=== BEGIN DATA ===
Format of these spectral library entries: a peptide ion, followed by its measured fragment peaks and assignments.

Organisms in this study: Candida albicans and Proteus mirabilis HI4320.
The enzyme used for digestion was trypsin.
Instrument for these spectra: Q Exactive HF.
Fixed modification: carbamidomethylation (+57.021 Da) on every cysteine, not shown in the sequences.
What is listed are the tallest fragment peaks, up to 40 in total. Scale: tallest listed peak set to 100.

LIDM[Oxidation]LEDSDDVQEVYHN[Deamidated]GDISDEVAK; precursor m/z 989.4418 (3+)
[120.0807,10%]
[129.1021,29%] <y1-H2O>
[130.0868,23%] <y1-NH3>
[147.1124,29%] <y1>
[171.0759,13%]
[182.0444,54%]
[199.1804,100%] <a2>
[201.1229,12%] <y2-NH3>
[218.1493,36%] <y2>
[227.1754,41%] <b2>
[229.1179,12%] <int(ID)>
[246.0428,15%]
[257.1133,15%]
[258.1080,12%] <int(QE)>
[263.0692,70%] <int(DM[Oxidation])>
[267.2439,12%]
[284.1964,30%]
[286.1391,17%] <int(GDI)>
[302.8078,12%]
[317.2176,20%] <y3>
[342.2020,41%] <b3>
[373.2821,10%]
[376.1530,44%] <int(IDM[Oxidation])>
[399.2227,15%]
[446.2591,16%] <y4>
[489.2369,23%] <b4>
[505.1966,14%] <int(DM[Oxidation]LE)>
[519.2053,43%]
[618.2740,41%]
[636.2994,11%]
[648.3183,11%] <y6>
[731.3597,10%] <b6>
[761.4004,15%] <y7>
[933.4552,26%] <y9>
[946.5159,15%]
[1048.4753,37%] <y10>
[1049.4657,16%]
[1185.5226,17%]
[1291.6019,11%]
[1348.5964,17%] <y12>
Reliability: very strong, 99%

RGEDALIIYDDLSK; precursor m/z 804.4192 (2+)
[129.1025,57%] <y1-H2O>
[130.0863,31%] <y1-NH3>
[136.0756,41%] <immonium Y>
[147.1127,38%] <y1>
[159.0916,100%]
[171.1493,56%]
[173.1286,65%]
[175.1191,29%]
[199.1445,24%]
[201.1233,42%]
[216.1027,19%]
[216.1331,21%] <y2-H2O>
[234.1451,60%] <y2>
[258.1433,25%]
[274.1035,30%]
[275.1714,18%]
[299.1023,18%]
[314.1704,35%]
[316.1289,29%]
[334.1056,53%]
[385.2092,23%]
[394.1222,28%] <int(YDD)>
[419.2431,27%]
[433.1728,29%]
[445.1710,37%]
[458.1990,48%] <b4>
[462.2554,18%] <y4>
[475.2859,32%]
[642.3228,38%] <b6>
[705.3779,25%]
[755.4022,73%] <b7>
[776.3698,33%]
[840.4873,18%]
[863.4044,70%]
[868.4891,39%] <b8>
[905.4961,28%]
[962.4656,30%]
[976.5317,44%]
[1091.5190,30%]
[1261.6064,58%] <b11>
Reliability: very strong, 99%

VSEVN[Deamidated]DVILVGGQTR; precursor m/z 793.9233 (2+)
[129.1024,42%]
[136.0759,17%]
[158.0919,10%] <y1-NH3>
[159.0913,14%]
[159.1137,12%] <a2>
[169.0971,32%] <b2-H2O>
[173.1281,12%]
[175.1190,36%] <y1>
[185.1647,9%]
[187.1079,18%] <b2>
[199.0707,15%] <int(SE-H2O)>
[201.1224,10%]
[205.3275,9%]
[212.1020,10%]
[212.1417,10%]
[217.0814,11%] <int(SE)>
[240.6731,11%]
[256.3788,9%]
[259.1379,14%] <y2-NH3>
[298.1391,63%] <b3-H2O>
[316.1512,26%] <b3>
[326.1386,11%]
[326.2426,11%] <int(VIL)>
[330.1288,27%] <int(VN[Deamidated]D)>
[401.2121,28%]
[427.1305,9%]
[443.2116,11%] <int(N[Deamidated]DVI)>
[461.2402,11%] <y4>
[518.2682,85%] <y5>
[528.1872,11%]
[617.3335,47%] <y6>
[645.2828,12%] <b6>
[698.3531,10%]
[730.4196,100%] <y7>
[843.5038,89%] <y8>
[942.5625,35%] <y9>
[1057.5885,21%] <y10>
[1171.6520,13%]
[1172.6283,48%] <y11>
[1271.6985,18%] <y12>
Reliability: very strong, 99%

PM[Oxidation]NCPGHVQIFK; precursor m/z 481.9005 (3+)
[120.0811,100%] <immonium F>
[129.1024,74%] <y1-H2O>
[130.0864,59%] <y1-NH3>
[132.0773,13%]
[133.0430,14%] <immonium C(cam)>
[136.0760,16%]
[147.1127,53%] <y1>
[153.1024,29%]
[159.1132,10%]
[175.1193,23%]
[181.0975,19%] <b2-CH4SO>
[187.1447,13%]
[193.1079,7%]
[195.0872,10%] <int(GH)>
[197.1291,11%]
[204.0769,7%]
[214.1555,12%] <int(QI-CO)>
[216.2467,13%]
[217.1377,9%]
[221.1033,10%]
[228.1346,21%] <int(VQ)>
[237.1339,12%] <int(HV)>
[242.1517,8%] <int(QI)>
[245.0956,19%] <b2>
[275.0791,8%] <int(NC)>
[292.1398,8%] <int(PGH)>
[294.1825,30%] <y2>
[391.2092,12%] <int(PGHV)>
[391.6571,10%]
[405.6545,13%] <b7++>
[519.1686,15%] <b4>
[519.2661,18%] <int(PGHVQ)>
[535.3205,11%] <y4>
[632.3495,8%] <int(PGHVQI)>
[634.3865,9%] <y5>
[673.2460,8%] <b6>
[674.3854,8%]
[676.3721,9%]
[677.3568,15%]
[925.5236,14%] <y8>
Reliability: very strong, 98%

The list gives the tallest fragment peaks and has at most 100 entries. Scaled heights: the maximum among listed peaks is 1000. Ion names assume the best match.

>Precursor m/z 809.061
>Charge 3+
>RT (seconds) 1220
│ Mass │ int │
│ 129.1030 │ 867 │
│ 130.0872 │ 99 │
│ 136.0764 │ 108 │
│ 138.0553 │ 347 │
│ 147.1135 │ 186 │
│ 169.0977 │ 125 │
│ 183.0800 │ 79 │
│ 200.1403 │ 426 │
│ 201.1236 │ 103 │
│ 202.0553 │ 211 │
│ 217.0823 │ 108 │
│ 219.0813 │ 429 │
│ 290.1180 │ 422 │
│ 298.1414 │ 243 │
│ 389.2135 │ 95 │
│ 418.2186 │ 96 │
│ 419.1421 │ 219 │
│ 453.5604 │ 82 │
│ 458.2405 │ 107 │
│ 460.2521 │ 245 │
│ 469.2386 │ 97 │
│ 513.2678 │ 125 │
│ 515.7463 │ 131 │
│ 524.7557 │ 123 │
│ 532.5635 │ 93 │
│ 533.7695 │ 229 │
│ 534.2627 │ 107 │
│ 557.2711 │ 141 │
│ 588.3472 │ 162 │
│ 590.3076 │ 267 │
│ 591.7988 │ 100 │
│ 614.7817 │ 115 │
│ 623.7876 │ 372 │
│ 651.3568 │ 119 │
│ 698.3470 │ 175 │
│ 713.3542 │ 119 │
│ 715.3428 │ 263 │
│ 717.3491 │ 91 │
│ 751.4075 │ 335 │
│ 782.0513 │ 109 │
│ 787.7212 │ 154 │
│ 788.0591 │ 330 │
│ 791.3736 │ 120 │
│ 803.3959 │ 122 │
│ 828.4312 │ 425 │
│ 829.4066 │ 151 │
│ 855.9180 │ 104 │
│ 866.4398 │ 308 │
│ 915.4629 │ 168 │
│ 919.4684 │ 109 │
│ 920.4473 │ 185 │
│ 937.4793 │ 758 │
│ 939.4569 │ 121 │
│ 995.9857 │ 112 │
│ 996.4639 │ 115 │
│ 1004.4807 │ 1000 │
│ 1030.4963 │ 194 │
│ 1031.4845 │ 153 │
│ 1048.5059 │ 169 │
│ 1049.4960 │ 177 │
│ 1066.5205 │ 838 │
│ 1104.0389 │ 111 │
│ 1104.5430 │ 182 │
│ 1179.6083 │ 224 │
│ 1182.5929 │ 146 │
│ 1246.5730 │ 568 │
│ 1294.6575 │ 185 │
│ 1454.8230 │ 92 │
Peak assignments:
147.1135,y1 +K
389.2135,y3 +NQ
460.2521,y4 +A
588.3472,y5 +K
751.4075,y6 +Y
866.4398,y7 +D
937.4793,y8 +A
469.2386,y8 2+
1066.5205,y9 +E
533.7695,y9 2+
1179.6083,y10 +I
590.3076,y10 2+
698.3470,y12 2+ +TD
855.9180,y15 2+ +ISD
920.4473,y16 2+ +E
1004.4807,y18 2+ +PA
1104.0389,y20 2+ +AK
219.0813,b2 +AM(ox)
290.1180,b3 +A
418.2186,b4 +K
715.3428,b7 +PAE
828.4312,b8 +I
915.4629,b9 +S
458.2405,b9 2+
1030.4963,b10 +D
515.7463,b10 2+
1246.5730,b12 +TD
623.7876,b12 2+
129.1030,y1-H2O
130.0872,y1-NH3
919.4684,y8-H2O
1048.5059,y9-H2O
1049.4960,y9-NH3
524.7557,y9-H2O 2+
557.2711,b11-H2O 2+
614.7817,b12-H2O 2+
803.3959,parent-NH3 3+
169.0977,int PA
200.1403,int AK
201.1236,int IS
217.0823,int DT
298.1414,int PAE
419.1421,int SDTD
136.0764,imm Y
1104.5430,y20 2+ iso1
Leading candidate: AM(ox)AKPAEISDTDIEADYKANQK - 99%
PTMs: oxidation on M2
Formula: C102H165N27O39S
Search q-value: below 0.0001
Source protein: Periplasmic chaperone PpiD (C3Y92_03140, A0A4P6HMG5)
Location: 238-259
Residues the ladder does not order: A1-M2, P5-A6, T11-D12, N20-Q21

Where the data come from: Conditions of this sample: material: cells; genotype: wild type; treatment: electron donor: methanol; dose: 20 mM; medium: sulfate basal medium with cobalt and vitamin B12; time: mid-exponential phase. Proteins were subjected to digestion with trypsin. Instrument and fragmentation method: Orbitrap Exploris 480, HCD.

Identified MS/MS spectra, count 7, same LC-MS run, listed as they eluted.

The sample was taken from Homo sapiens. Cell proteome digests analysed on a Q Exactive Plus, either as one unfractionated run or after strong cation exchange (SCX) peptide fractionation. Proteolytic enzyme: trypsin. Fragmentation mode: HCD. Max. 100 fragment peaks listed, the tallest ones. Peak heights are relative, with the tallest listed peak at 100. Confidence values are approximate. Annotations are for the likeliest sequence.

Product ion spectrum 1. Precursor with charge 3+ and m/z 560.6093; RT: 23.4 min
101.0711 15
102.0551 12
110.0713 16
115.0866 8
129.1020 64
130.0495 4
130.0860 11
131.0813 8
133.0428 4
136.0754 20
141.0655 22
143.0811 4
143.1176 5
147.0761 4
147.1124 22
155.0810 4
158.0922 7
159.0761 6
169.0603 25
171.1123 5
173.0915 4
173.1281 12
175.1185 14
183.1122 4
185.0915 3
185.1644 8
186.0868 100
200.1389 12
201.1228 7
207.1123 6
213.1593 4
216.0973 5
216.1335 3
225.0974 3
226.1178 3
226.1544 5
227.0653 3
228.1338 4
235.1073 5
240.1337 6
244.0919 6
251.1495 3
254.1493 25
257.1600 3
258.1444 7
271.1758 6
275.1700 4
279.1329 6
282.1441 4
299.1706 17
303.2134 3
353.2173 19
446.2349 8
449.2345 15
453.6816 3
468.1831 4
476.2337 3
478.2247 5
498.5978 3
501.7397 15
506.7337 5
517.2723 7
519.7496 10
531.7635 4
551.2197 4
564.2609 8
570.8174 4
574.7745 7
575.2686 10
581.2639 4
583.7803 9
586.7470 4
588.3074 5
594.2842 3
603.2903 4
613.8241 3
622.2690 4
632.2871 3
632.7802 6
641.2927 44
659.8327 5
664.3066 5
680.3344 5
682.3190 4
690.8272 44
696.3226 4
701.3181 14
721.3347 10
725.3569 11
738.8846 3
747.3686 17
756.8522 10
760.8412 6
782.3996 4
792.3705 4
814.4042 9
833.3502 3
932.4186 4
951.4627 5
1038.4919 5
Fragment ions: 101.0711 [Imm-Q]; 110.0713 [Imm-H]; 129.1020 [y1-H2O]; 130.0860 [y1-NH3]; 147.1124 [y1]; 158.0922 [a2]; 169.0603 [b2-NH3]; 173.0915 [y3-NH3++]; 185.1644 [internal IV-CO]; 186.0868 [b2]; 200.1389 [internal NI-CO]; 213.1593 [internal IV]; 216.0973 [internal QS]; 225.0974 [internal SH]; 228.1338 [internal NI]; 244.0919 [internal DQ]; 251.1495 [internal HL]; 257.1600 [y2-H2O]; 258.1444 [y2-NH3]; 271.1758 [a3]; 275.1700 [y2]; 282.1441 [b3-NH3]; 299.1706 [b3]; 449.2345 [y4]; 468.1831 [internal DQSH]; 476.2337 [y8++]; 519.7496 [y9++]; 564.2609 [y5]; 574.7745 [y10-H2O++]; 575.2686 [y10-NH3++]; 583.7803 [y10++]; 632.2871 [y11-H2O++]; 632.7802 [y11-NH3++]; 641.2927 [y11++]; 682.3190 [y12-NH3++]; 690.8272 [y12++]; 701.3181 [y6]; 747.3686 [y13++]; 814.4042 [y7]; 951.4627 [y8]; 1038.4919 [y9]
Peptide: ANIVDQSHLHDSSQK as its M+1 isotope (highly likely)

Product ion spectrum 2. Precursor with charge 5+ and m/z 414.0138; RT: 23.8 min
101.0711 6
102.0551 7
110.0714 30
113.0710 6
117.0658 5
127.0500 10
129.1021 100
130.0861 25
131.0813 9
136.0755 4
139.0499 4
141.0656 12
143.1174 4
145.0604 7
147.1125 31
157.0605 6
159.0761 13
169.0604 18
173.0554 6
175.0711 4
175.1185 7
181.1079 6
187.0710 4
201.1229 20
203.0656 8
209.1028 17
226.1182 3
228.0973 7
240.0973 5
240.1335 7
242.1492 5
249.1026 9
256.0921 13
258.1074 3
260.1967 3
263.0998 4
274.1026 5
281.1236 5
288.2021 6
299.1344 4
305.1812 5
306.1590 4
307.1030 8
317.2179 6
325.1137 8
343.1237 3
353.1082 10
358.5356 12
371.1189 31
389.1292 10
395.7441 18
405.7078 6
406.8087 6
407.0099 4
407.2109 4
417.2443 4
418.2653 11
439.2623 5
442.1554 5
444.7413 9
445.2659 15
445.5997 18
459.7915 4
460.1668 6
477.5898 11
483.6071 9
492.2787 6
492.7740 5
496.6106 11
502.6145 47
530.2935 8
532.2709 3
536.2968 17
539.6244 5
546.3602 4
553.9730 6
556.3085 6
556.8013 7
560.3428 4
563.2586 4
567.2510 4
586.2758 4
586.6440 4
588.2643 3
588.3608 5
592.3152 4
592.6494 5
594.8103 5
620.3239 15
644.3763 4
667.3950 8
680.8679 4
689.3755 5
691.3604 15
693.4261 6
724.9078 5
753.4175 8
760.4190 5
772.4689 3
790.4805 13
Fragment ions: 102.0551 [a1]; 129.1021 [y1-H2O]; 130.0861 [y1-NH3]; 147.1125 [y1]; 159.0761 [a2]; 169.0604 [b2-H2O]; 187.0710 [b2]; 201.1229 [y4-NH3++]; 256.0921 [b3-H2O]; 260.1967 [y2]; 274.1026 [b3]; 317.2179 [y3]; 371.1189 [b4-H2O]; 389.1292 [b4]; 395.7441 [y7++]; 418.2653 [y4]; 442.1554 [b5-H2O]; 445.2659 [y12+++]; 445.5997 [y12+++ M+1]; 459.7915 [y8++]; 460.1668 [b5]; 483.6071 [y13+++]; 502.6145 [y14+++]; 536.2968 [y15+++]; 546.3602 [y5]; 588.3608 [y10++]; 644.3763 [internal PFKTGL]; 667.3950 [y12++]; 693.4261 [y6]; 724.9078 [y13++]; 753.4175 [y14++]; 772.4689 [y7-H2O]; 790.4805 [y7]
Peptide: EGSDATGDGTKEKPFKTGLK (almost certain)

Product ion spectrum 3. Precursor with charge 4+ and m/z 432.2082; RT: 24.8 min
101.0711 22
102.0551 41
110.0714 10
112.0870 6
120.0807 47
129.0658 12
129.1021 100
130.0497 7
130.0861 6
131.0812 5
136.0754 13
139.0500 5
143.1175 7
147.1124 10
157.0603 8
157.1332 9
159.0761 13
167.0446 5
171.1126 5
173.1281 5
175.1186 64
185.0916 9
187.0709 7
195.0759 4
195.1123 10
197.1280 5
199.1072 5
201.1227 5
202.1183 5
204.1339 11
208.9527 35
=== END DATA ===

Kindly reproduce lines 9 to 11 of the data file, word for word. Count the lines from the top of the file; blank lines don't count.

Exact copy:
[129.1021,29%] <y1-H2O>
[130.0868,23%] <y1-NH3>
[147.1124,29%] <y1>